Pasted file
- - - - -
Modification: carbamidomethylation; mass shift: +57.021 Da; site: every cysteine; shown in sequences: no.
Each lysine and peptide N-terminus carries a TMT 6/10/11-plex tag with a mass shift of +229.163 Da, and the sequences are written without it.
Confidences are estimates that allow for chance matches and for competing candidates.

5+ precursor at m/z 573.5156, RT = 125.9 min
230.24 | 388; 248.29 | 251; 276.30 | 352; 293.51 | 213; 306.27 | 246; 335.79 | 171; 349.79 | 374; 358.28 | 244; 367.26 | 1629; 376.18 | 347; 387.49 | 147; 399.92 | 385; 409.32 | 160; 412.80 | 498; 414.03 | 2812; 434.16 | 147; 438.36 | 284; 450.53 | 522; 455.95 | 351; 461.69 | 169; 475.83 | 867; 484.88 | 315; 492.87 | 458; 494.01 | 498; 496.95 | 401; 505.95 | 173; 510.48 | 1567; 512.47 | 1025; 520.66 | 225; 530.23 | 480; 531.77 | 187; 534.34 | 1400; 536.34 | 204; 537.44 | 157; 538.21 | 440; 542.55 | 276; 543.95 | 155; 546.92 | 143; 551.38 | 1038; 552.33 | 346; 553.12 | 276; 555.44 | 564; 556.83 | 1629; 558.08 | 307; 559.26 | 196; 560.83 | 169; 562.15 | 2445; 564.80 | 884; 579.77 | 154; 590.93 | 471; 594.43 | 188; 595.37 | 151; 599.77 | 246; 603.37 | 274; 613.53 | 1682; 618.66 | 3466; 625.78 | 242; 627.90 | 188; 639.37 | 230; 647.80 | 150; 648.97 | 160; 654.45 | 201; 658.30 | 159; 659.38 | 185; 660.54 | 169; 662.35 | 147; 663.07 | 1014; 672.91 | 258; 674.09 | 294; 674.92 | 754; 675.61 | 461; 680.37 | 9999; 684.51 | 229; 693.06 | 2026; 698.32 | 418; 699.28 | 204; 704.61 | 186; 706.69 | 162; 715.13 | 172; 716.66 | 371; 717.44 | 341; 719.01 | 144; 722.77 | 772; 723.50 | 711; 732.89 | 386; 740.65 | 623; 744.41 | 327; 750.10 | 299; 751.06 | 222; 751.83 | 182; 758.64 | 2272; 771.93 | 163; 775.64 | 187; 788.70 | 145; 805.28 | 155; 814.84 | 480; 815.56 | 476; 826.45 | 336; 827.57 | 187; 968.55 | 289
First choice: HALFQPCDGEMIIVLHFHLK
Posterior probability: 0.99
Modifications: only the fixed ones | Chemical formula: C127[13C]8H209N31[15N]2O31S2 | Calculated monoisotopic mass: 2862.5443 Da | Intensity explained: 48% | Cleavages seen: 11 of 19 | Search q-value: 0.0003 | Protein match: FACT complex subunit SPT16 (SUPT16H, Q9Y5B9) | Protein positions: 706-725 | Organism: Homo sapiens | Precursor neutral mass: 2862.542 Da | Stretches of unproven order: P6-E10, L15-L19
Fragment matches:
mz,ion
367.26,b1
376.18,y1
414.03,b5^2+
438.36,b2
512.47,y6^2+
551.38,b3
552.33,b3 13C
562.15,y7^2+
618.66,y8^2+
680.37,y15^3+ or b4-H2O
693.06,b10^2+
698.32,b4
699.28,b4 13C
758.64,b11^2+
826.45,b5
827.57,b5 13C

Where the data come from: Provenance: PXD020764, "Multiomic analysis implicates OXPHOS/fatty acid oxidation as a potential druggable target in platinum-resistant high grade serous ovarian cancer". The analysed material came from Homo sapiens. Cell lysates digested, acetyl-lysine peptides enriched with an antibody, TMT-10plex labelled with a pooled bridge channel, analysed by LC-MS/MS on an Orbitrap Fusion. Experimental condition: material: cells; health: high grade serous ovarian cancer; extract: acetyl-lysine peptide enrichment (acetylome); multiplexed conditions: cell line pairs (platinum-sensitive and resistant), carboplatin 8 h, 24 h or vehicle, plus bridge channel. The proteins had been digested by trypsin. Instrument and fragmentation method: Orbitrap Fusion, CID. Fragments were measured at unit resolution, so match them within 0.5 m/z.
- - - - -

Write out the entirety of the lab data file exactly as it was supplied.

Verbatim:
Modification: carbamidomethylation; mass shift: +57.021 Da; site: every cysteine; shown in sequences: no.
Each lysine and peptide N-terminus carries a TMT 6/10/11-plex tag with a mass shift of +229.163 Da, and the sequences are written without it.
Confidences are estimates that allow for chance matches and for competing candidates.

5+ precursor at m/z 573.5156, RT = 125.9 min
230.24 | 388; 248.29 | 251; 276.30 | 352; 293.51 | 213; 306.27 | 246; 335.79 | 171; 349.79 | 374; 358.28 | 244; 367.26 | 1629; 376.18 | 347; 387.49 | 147; 399.92 | 385; 409.32 | 160; 412.80 | 498; 414.03 | 2812; 434.16 | 147; 438.36 | 284; 450.53 | 522; 455.95 | 351; 461.69 | 169; 475.83 | 867; 484.88 | 315; 492.87 | 458; 494.01 | 498; 496.95 | 401; 505.95 | 173; 510.48 | 1567; 512.47 | 1025; 520.66 | 225; 530.23 | 480; 531.77 | 187; 534.34 | 1400; 536.34 | 204; 537.44 | 157; 538.21 | 440; 542.55 | 276; 543.95 | 155; 546.92 | 143; 551.38 | 1038; 552.33 | 346; 553.12 | 276; 555.44 | 564; 556.83 | 1629; 558.08 | 307; 559.26 | 196; 560.83 | 169; 562.15 | 2445; 564.80 | 884; 579.77 | 154; 590.93 | 471; 594.43 | 188; 595.37 | 151; 599.77 | 246; 603.37 | 274; 613.53 | 1682; 618.66 | 3466; 625.78 | 242; 627.90 | 188; 639.37 | 230; 647.80 | 150; 648.97 | 160; 654.45 | 201; 658.30 | 159; 659.38 | 185; 660.54 | 169; 662.35 | 147; 663.07 | 1014; 672.91 | 258; 674.09 | 294; 674.92 | 754; 675.61 | 461; 680.37 | 9999; 684.51 | 229; 693.06 | 2026; 698.32 | 418; 699.28 | 204; 704.61 | 186; 706.69 | 162; 715.13 | 172; 716.66 | 371; 717.44 | 341; 719.01 | 144; 722.77 | 772; 723.50 | 711; 732.89 | 386; 740.65 | 623; 744.41 | 327; 750.10 | 299; 751.06 | 222; 751.83 | 182; 758.64 | 2272; 771.93 | 163; 775.64 | 187; 788.70 | 145; 805.28 | 155; 814.84 | 480; 815.56 | 476; 826.45 | 336; 827.57 | 187; 968.55 | 289
First choice: HALFQPCDGEMIIVLHFHLK
Posterior probability: 0.99
Modifications: only the fixed ones | Chemical formula: C127[13C]8H209N31[15N]2O31S2 | Calculated monoisotopic mass: 2862.5443 Da | Intensity explained: 48% | Cleavages seen: 11 of 19 | Search q-value: 0.0003 | Protein match: FACT complex subunit SPT16 (SUPT16H, Q9Y5B9) | Protein positions: 706-725 | Organism: Homo sapiens | Precursor neutral mass: 2862.542 Da | Stretches of unproven order: P6-E10, L15-L19
Fragment matches:
mz,ion
367.26,b1
376.18,y1
414.03,b5^2+
438.36,b2
512.47,y6^2+
551.38,b3
552.33,b3 13C
562.15,y7^2+
618.66,y8^2+
680.37,y15^3+ or b4-H2O
693.06,b10^2+
698.32,b4
699.28,b4 13C
758.64,b11^2+
826.45,b5
827.57,b5 13C

Where the data come from: Provenance: PXD020764, "Multiomic analysis implicates OXPHOS/fatty acid oxidation as a potential druggable target in platinum-resistant high grade serous ovarian cancer". The analysed material came from Homo sapiens. Cell lysates digested, acetyl-lysine peptides enriched with an antibody, TMT-10plex labelled with a pooled bridge channel, analysed by LC-MS/MS on an Orbitrap Fusion. Experimental condition: material: cells; health: high grade serous ovarian cancer; extract: acetyl-lysine peptide enrichment (acetylome); multiplexed conditions: cell line pairs (platinum-sensitive and resistant), carboplatin 8 h, 24 h or vehicle, plus bridge channel. The proteins had been digested by trypsin. Instrument and fragmentation method: Orbitrap Fusion, CID. Fragments were measured at unit resolution, so match them within 0.5 m/z.